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OSHA Cites Georgia Foundry for Electrical, Respiratory Hazards

March 12, 2024
Aludyne Columbus LLC is contesting a total of 25 citations based on federal investigators’ report that it failed to outfit workers safely and allowed excess levels of airborne silica, among other findings, drawing over $180,00 in proposed penalties.

Aludyne Columbus LLC – a Columbus, GA, foundry operating as a unit of a global casting and machining group – has been cited for 22 serious safety violations by the federal Occupational Safety and Health Administration. Three other-than-serious violations were also noted. The 25 citations carry proposed penalties of $182,324.

Aludyne has contested OSHA’s findings before the independent Occupational Safety and Health Review Commission.

OSHA terminology identifies a “serious” violation as one from which death or serious physical harm may result, and about which an employer knew or should have known exists. A violation that has a direct relationship to job safety and health, but is not serious in nature, is identified as "other than serious."

As detailed by OSHA, the agency initiated an inspection of Aludyne Columbus in August 2023 based on a complaint. Six days later, federal safety investigators discovered that a maintenance technician at the foundry had suffered severe injuries from an electrical transformer explosion. This led to OSHA opening a second investigation, which revealed that the technician had been severely injured by an arc flash while attempting to replace a blown fuse on a transformer.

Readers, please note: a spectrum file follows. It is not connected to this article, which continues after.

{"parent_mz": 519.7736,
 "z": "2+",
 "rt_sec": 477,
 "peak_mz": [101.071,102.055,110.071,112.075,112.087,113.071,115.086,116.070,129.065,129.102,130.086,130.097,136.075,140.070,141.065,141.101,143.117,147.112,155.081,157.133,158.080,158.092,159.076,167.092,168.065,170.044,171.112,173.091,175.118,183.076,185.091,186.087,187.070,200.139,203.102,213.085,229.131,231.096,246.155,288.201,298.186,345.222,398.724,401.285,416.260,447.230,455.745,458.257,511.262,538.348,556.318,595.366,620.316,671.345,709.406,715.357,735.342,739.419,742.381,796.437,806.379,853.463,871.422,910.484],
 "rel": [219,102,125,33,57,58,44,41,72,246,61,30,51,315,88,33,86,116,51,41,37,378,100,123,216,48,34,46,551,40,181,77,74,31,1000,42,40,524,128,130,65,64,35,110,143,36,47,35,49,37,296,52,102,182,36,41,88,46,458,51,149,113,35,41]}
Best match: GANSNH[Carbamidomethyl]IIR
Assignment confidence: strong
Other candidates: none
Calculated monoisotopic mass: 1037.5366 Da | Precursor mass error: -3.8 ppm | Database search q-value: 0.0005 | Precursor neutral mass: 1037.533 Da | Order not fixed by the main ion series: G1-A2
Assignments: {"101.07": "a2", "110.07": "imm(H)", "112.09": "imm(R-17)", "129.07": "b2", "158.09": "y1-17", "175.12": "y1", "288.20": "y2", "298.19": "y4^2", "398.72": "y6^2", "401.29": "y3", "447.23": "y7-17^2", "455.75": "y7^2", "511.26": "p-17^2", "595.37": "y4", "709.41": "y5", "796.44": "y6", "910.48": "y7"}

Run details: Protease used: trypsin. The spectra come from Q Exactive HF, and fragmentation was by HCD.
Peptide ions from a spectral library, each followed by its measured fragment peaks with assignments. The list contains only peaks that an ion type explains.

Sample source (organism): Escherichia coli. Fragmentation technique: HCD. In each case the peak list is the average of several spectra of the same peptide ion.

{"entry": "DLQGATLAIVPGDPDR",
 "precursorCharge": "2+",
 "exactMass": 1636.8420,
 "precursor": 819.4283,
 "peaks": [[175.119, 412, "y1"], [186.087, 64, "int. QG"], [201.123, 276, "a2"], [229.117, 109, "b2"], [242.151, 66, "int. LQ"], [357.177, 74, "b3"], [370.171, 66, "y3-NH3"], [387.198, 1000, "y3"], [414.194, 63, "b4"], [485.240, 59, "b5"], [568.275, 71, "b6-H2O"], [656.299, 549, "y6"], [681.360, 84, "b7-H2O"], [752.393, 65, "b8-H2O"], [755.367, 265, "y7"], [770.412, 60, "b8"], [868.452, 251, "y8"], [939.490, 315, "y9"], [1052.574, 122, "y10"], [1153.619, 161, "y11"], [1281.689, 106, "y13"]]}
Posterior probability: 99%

In its summary, OSHA detailed that Aludyne Columbus failed to require employees to wear appropriately certified electrical suits while changing out electrical components in a high-voltage energized area. Further, the foundry allowed workers to use non-insulated tools within approximately 12 inches of energized power lines in a high-voltage energized area.

In addition, the foundry exposed workers to an airborne concentration of respirable silica up to 15 times higher than the permissible time-weighted average; and it failed to provide National Institute for Occupational Safety and Health-approved respirators to employees exposed to silicosis hazards. And, Aludyne did not provide fit-testing to workers required to wear respirators while exposed to crystalline silica.

OSHA also cited Aludyne Columbus for failing to provide protective equipment like goggles and gloves to workers handling chemicals, and it did not keep an emergency eye-wash station free from debris and ready for immediate use.

“Aludyne Columbus LLC’s failure to prioritize employee safety and health nearly cost a worker their life and allowed employees to be overexposed to silica well above the permissible exposure limit,” stated OSHA Atlanta-west area office director Jeffery Stawowy. “This employer must take worker safety seriously by assessing hazards and taking responsibility for protecting their workers.”